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Check-up set for town's Minute Man statue

Updated 8:57 am, Monday, May 6, 2013
  • A Hamden firm, ConservArt, will conduct a study of the Minute Man statue at the intersection of Compo Road South and Compo Beach Road, ahead of its possible restoration. Photo: Paul Schott / Westport News
    A Hamden firm, ConservArt, will conduct a study of the Minute Man statue at the intersection of Compo Road South and Compo Beach Road, ahead of its possible restoration. Photo: Paul Schott

 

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In the finale of "I Love Lucy," Lucy Ricardo concocts an ingenious scheme to account for a broken minute man statue.
http://www.youtube.com/watch?v=vEBNfrEHuN8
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The Board of Selectmen on Wednesday unanimously approved a contract for a Hamden firm to conduct a study of the Minute Man statue at the intersection of Compo Road South and Compo Beach Road to assess the monument's condition and identify parts of it that may need restoration.

"We consider it probably the most important symbolic feature in town," Francis Henkels, the Historic District Commission's chairman, said of the statue during the selectmen's meeting.

ConservArt, a firm dedicated to the preservation of artistic and historic objects, will produce the study. The assessment is expected to start in early June and take approximately two months to complete, according to Henkels.

ConservArt's director, Francis Miller, is the statue's conservator.

The town needs the study, along with a local historic property designation for the monument, to qualify for restoration funding from the state. Within the next two weeks, the town will submit to the state a "study report" by the HDC and town's Arts Advisory Committee, which examines the statue's history and local significance, according to Henkels. The Representative Town Meeting will make the final decision on whether historic property status is granted.

A historic property designation would also entail that any proposed changes to the statue would face an HDC review.

The Minute Man statue has attracted renewed attention since the town removed an iron fence encircling the monument and replaced it a metal perimeter last year. That was not well-received by HDC members, who argued that the iron fence, which dates to the statue's dedication, could be restored. The dismantled iron enclosure is now in storage, but Henkels said he still favors its reinstallation.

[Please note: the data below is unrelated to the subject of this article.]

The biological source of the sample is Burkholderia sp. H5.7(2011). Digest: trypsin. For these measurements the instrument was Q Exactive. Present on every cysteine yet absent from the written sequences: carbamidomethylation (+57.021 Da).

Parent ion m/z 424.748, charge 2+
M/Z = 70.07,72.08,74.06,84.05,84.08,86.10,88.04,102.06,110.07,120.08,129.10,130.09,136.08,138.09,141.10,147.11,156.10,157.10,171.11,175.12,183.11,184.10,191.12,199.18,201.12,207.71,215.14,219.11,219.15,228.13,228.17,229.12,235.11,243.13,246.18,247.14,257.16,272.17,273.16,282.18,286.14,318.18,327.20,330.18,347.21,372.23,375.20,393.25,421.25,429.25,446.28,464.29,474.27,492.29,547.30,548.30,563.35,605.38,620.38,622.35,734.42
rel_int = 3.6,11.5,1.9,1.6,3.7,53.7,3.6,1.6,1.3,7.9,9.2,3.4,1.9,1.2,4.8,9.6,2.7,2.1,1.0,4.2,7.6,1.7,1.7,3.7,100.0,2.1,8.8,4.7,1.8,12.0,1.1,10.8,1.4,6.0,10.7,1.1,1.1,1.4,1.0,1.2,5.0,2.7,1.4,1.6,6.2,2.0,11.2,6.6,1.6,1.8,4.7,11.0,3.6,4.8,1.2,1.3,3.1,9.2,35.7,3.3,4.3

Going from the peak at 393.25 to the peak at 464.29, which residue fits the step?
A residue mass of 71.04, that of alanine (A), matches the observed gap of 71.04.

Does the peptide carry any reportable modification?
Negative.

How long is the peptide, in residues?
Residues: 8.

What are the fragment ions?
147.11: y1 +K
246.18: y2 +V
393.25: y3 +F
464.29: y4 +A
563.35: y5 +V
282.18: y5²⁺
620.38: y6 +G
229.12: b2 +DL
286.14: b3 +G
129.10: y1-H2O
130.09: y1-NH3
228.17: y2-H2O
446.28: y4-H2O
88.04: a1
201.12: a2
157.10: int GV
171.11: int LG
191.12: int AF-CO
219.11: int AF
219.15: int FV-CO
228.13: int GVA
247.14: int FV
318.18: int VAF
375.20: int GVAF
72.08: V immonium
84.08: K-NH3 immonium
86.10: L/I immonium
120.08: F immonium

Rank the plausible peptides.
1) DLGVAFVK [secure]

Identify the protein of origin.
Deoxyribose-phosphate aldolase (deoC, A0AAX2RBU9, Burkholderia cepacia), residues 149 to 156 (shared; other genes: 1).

In addition to fencing, the ConservArt study will also evaluate other components of the statue site such as its stone pedestal and a heavily fragmented stone wall, which has been battered by auto collisions. Henkels added that the statue, a kneeling militia soldier clutching a musket as he faces Minute Man Hill (formerly Compo Hill), is in "good condition."

The ConservArt study will also estimate restoration costs. Carol Leahy, the HDC's staff administrator, told the selectmen that state funding would probably cover about half of those expenses.

The Minute Man statue is arguably the town's most well-known monument. It was erected in 1910 by the Sons of the American Revolution to commemorate the April 28, 1777, Battle of Compo Hill. The showdown took place three days after British Gen. William Tryon led 2,000 troops from Compo Beach on a march to raid a military supply depot in Danbury. Dorothy Curran and the late Mollie Donovan described the battle in an account posted on the Westport Historical Society's website.

"There, waiting Patriot marksmen, though outnumbered, waited for the arriving British troops as they marched downhill," the account narrated. "Graves of some of the fallen minute men from that day are marked along Compo Beach Road, across from the Minute Man Statue."

Tryon returned to burn Norwalk and Fairfield, but British troops would not venture inland again in Connecticut, according to Curran and Donovan.

The statue also has a prominent place in popular culture. In the finale of the "I Love Lucy" television series, the character Lucy Ricardo destroys a doppelganger of the real-life monument an hour before its unveiling.

To account for that mishap, she devises a solution that sets up one of the most famous scenes in American television history -- posing as the militia statue herself.

pschott@bcnnew.com; 203-255-4561, ext. 118; twitter.com/paulschott